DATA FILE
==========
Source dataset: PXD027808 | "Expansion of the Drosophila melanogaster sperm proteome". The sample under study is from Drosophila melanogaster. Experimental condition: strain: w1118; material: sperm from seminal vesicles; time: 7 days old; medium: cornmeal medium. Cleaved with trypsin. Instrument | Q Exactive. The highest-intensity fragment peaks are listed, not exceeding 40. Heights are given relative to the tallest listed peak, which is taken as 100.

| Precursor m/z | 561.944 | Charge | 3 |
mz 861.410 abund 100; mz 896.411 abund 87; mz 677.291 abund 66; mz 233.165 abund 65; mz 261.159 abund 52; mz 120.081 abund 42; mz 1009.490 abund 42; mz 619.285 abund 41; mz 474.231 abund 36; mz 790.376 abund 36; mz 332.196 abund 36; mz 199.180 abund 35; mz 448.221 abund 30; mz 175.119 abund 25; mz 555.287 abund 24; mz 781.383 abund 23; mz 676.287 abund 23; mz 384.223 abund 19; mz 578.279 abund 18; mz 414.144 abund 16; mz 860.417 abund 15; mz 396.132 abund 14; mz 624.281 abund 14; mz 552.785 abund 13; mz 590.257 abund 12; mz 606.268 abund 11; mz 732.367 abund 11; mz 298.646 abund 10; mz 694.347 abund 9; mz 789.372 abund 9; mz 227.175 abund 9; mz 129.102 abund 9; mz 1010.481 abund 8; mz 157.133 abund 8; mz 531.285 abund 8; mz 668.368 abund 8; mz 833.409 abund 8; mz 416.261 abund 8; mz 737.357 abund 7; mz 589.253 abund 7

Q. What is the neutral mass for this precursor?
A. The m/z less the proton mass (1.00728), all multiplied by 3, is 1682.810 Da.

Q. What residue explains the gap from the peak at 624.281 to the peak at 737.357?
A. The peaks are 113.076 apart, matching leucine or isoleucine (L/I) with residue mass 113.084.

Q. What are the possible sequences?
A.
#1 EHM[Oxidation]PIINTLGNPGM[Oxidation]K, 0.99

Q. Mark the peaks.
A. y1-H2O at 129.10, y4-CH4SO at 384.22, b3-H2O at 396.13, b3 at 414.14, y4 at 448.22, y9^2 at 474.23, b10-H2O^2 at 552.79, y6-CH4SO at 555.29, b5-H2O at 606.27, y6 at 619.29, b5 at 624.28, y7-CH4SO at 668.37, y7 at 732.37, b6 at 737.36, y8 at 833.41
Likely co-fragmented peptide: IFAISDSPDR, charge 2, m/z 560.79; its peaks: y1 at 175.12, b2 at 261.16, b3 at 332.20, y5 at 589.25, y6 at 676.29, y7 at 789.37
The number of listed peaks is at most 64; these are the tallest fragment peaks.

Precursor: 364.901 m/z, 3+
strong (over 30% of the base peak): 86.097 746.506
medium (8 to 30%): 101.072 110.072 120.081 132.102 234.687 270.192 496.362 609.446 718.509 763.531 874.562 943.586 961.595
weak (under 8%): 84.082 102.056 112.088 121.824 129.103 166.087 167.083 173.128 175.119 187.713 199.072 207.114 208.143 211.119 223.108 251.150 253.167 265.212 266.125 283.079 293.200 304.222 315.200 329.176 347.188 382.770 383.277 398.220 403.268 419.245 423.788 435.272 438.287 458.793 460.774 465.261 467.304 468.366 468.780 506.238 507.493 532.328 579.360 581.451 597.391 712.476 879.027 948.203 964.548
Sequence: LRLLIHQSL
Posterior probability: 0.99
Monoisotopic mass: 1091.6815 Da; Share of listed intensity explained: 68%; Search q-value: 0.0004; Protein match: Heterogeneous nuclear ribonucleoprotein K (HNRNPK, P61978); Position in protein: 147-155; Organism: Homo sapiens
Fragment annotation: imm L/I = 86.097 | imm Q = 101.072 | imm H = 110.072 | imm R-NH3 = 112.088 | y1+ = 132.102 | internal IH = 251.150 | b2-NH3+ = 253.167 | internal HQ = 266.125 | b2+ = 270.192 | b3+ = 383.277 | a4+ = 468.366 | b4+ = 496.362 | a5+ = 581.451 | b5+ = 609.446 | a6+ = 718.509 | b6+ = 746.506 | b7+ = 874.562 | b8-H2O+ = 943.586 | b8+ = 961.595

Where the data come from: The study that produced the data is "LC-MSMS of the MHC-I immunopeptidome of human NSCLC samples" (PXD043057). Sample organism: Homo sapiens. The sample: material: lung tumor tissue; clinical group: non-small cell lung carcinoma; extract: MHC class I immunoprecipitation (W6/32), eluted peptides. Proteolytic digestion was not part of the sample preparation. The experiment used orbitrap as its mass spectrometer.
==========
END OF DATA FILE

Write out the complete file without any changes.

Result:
Source dataset: PXD027808 | "Expansion of the Drosophila melanogaster sperm proteome". The sample under study is from Drosophila melanogaster. Experimental condition: strain: w1118; material: sperm from seminal vesicles; time: 7 days old; medium: cornmeal medium. Cleaved with trypsin. Instrument | Q Exactive. The highest-intensity fragment peaks are listed, not exceeding 40. Heights are given relative to the tallest listed peak, which is taken as 100.

| Precursor m/z | 561.944 | Charge | 3 |
mz 861.410 abund 100; mz 896.411 abund 87; mz 677.291 abund 66; mz 233.165 abund 65; mz 261.159 abund 52; mz 120.081 abund 42; mz 1009.490 abund 42; mz 619.285 abund 41; mz 474.231 abund 36; mz 790.376 abund 36; mz 332.196 abund 36; mz 199.180 abund 35; mz 448.221 abund 30; mz 175.119 abund 25; mz 555.287 abund 24; mz 781.383 abund 23; mz 676.287 abund 23; mz 384.223 abund 19; mz 578.279 abund 18; mz 414.144 abund 16; mz 860.417 abund 15; mz 396.132 abund 14; mz 624.281 abund 14; mz 552.785 abund 13; mz 590.257 abund 12; mz 606.268 abund 11; mz 732.367 abund 11; mz 298.646 abund 10; mz 694.347 abund 9; mz 789.372 abund 9; mz 227.175 abund 9; mz 129.102 abund 9; mz 1010.481 abund 8; mz 157.133 abund 8; mz 531.285 abund 8; mz 668.368 abund 8; mz 833.409 abund 8; mz 416.261 abund 8; mz 737.357 abund 7; mz 589.253 abund 7

Q. What is the neutral mass for this precursor?
A. The m/z less the proton mass (1.00728), all multiplied by 3, is 1682.810 Da.

Q. What residue explains the gap from the peak at 624.281 to the peak at 737.357?
A. The peaks are 113.076 apart, matching leucine or isoleucine (L/I) with residue mass 113.084.

Q. What are the possible sequences?
A.
#1 EHM[Oxidation]PIINTLGNPGM[Oxidation]K, 0.99

Q. Mark the peaks.
A. y1-H2O at 129.10, y4-CH4SO at 384.22, b3-H2O at 396.13, b3 at 414.14, y4 at 448.22, y9^2 at 474.23, b10-H2O^2 at 552.79, y6-CH4SO at 555.29, b5-H2O at 606.27, y6 at 619.29, b5 at 624.28, y7-CH4SO at 668.37, y7 at 732.37, b6 at 737.36, y8 at 833.41
Likely co-fragmented peptide: IFAISDSPDR, charge 2, m/z 560.79; its peaks: y1 at 175.12, b2 at 261.16, b3 at 332.20, y5 at 589.25, y6 at 676.29, y7 at 789.37
The number of listed peaks is at most 64; these are the tallest fragment peaks.

Precursor: 364.901 m/z, 3+
strong (over 30% of the base peak): 86.097 746.506
medium (8 to 30%): 101.072 110.072 120.081 132.102 234.687 270.192 496.362 609.446 718.509 763.531 874.562 943.586 961.595
weak (under 8%): 84.082 102.056 112.088 121.824 129.103 166.087 167.083 173.128 175.119 187.713 199.072 207.114 208.143 211.119 223.108 251.150 253.167 265.212 266.125 283.079 293.200 304.222 315.200 329.176 347.188 382.770 383.277 398.220 403.268 419.245 423.788 435.272 438.287 458.793 460.774 465.261 467.304 468.366 468.780 506.238 507.493 532.328 579.360 581.451 597.391 712.476 879.027 948.203 964.548
Sequence: LRLLIHQSL
Posterior probability: 0.99
Monoisotopic mass: 1091.6815 Da; Share of listed intensity explained: 68%; Search q-value: 0.0004; Protein match: Heterogeneous nuclear ribonucleoprotein K (HNRNPK, P61978); Position in protein: 147-155; Organism: Homo sapiens
Fragment annotation: imm L/I = 86.097 | imm Q = 101.072 | imm H = 110.072 | imm R-NH3 = 112.088 | y1+ = 132.102 | internal IH = 251.150 | b2-NH3+ = 253.167 | internal HQ = 266.125 | b2+ = 270.192 | b3+ = 383.277 | a4+ = 468.366 | b4+ = 496.362 | a5+ = 581.451 | b5+ = 609.446 | a6+ = 718.509 | b6+ = 746.506 | b7+ = 874.562 | b8-H2O+ = 943.586 | b8+ = 961.595

Where the data come from: The study that produced the data is "LC-MSMS of the MHC-I immunopeptidome of human NSCLC samples" (PXD043057). Sample organism: Homo sapiens. The sample: material: lung tumor tissue; clinical group: non-small cell lung carcinoma; extract: MHC class I immunoprecipitation (W6/32), eluted peptides. Proteolytic digestion was not part of the sample preparation. The experiment used orbitrap as its mass spectrometer.